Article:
It’s been a couple weeks since I participated in a panel sponsored by Xavier University’s Communications Department. It was titled “Media, Communication and Community: Private and Public Interests in Rebuilding New Orleans.” On the panel with me was Sakura Kone of Common Ground; Jarvis DeBerry of the Times Picayune; Rebecca Snedeker, the filmmaker who made By Invitaton Only; and Nick Slie, who is co-founder/co-artistic director of Mondo Bizarro. It was moderated by Bruce France, the other Mondo Bizarro guy who also used to teach at Xavier.
Other than Kone, I’d never met any of these folks before. I was honored to be on the dais with them. Of course I’ve read DeBerry’s column in the TP for years, but I’ve never met him in person. Despite seeing his photo every other morning, I didn’t recognize him at first.
DeBerry also said something that got my attention. He talked about the history of New Orleans East. Apparently New Orleans began to lose population around the time that New Orleans East was developed, so that the city was actually expanding geographically even as it became less populous.
Fascinating trivia, but the point he wanted to make was this: Talk about shrinking the footprint does not equate to shrinking the population. That’s an important distinction. “Shrinking the footprint” is a phrase that raises the hackles on many a neck, at least in part because of the implicit assumption that a shrunken city is one to which all may not return.
Later, the conversation turned to property rights, with Kone talking about the high rate of home ownership in the Lower Nine and how nervous people were about losing their land. DeBerry made reference to an editorial that appeared in the Times-Picayune about a corner grocery overrun by rats. Of course, that editorial was written by me, and that gave me a good segue to talk about how very different the situation is in Mid-City compared to the Lower Nine. Irresponsible absentee landlords are a plague on our neighborhood, and we desperately need property owners held to account.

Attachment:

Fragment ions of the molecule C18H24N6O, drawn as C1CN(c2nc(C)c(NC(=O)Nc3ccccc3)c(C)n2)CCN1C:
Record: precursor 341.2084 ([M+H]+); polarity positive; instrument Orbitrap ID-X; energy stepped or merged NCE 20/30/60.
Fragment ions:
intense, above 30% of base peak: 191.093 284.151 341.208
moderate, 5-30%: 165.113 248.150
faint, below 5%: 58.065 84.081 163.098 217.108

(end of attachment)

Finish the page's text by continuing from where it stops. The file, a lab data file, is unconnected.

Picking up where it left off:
I enjoyed the experience of being on this panel. But after the event, I eavesdropped on DeBerry as he chatted with a Xavier student from Seattle. The student was not very impressed by the whole affair. I didn’t listen long enough to get the whole gist, but he seemed to think the panel would have been more engaging with someone like Jay-Z on it.
Parenthesis Eye was there and took some notes.
I hadn’t quite connected the loss of population and the development of New Orleans East. That’s an interesting observation.
I was aware that the development was encouraged partly to keep people from moving to other Parishes. In the beginning it was widely viewed as a way to keep New Orleans economically healthy, since few old cities had that much land availible for development.
It also increased racial separation as well. Many middle class blacks opted to move to The East, rather than elsewhere, as they achieved greater affluence.
About the East. There is the theory that either Clint Murchison or Lady Bird Johnson owned the property. After Betsy, LBJ gave the fed money to drain the East and allow the above to make some money. Seems like we shouldn’t have spread out so much in a swamp. Makes you wonder what is happening now. I try to watch it but is is mindboogling. Blakely as well a Nagin worry me as to there are no details, just requests for money.
[…] idea for this event came out of two panels in 2007: one that I was on and one that I organized. In a sense this event combines those two. That first panel was sponsored […]